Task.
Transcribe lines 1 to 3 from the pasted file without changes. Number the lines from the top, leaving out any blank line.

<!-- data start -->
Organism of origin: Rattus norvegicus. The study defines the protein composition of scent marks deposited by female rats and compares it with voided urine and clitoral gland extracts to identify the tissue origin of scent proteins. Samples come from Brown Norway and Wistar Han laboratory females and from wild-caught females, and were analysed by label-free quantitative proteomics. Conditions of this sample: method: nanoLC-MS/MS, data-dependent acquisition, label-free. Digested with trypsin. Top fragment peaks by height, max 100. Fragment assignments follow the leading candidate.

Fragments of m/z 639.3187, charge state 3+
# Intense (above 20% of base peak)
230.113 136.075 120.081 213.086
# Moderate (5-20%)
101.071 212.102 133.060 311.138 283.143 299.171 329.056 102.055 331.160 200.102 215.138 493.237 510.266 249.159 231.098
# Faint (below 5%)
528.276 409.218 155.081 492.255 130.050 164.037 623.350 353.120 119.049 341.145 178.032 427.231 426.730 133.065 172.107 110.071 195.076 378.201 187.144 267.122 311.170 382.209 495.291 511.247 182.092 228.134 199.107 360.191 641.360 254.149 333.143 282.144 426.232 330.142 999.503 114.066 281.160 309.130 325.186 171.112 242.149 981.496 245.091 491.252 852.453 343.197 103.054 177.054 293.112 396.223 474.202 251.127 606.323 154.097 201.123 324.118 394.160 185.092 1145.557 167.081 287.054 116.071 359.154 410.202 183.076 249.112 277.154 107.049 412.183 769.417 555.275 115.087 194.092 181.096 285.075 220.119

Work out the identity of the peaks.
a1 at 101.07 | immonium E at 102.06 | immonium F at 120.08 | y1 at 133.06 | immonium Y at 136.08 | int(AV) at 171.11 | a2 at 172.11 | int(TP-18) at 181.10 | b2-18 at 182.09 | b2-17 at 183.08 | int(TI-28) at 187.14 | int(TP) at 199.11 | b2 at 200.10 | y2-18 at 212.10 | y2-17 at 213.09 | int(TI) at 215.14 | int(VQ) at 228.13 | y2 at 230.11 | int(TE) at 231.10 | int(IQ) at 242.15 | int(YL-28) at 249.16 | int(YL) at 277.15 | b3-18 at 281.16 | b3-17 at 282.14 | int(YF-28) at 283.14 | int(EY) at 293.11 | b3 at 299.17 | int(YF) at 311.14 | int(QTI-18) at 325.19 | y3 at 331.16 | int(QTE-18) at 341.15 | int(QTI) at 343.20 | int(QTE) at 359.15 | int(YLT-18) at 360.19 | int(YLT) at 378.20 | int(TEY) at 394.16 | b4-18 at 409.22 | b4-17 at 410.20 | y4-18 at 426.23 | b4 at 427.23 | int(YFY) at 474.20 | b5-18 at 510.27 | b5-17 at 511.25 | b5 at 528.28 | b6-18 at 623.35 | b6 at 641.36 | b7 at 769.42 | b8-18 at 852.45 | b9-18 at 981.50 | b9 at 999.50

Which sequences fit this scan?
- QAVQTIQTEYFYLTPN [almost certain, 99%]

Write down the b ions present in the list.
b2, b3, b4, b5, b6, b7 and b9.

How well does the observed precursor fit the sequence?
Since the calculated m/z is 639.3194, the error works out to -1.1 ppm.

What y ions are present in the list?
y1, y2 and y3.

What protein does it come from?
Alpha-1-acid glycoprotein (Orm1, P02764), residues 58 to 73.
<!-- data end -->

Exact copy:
Organism of origin: Rattus norvegicus. The study defines the protein composition of scent marks deposited by female rats and compares it with voided urine and clitoral gland extracts to identify the tissue origin of scent proteins. Samples come from Brown Norway and Wistar Han laboratory females and from wild-caught females, and were analysed by label-free quantitative proteomics. Conditions of this sample: method: nanoLC-MS/MS, data-dependent acquisition, label-free. Digested with trypsin. Top fragment peaks by height, max 100. Fragment assignments follow the leading candidate.

Fragments of m/z 639.3187, charge state 3+
# Intense (above 20% of base peak)